A new section of President Donald Trump’s signature wall along the US-Mexico border has been blown over in high winds, US officials say.
Steel panels from the fence in the town of Calexico, California were knocked down on Wednesday morning.
The concrete used to anchor the 30ft-tall (9m) panels in place had not yet dried.
Gusts of around 30 mph (48 km/h) were reported at the time, the US National Weather Service said.
The fence is part of the Trump administration’s ongoing construction project to stop illegal migration across the 1,954 mile-long (3,145 km) US-Mexico border.
On Tuesday, Mr Trump boasted at a campaign event in New Jersey that the wall was “going up at record speed”.
A day later, high winds blew a section of newly installed panels against trees lining a road in Mexicali, a city on the Mexican side of the border.
“Luckily, Mexican authorities responded quickly and were able to divert traffic from the nearby street,” US Border Patrol agent Carlos Pitones told the LA Times.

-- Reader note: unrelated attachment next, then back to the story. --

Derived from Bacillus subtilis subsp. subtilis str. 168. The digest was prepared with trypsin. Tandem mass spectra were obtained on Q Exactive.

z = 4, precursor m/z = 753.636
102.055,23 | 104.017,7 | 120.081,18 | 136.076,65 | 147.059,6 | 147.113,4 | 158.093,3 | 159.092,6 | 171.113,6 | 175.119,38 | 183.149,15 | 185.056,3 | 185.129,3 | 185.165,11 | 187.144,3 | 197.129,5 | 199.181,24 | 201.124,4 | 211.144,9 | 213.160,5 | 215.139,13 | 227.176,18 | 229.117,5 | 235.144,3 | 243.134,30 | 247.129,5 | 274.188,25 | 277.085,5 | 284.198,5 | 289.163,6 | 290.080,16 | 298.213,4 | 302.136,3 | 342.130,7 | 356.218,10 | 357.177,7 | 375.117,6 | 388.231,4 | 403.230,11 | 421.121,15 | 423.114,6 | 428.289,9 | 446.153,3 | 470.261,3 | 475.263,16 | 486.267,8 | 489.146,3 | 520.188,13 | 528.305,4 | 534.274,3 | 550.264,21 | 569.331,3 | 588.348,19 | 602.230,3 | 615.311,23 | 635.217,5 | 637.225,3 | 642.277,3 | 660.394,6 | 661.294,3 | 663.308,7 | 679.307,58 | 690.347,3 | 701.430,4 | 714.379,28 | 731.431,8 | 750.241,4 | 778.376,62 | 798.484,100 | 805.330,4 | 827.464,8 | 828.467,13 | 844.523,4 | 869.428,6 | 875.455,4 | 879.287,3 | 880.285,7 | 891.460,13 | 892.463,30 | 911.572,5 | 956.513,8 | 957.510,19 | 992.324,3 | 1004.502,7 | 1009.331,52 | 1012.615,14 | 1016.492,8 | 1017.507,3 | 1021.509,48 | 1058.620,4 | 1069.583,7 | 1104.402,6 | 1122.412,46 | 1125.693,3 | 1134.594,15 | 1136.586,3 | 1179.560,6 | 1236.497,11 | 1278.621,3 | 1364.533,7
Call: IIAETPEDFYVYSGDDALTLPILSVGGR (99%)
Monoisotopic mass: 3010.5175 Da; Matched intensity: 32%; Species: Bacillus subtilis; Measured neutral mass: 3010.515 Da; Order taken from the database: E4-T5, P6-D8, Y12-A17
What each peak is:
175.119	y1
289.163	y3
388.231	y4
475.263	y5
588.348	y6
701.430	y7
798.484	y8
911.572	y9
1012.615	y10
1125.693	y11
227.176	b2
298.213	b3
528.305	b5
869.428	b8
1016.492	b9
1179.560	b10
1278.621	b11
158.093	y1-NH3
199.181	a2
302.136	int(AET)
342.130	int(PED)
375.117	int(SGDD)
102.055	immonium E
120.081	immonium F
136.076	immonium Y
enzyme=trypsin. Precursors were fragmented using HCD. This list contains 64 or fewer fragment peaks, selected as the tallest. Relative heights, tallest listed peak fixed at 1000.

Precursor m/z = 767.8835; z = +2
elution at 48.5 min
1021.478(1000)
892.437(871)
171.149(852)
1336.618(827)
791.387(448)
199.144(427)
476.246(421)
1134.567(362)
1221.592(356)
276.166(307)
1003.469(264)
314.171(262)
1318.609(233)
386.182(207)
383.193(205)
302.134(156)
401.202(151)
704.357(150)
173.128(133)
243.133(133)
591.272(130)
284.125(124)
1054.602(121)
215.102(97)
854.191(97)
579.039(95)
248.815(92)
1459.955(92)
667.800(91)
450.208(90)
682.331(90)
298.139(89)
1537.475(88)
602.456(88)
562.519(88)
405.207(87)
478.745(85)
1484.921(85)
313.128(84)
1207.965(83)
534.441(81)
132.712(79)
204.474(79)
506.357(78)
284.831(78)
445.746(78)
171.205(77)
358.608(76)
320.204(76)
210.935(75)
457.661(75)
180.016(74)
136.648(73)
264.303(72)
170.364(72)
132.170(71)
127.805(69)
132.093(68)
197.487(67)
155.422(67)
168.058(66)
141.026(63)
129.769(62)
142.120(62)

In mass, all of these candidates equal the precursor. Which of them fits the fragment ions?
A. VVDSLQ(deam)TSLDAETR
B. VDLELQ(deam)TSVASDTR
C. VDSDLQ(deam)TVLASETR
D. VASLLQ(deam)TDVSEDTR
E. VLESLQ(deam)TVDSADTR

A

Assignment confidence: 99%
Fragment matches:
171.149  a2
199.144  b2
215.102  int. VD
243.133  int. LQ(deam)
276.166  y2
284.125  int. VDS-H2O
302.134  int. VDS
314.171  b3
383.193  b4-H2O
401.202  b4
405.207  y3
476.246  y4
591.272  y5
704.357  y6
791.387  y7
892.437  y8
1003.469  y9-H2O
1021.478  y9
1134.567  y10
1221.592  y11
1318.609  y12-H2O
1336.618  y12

There was no damage to property or injuries, Mr Pitones said.
Pictures from the border show construction workers with a crane apparently attempting to fix the fence, which appears lopsided.
When visiting a section of the wall in California last year, Mr Trump described its concrete and steel slats as “virtually impenetrable”.
The project has been hampered by legal challenges from the beginning, but it has made progress, albeit slowly.
Earlier this month, the Trump administration said it had built around 100 miles of new wall. Much of this, however, has replaced existing structures.
Mr Trump announced his intention to use Pentagon funds for the wall last February, after a 35-day government shutdown triggered by his demand that congressional Democrats approve funding for the barrier.
He declared a national emergency, arguing that Americans were in danger due to lax southern border security.
Earlier this month, a US appeals court lifted a legal block on $3.6bn (£2.7bn) in defence funds, allowing Mr Trump to spend money on the project.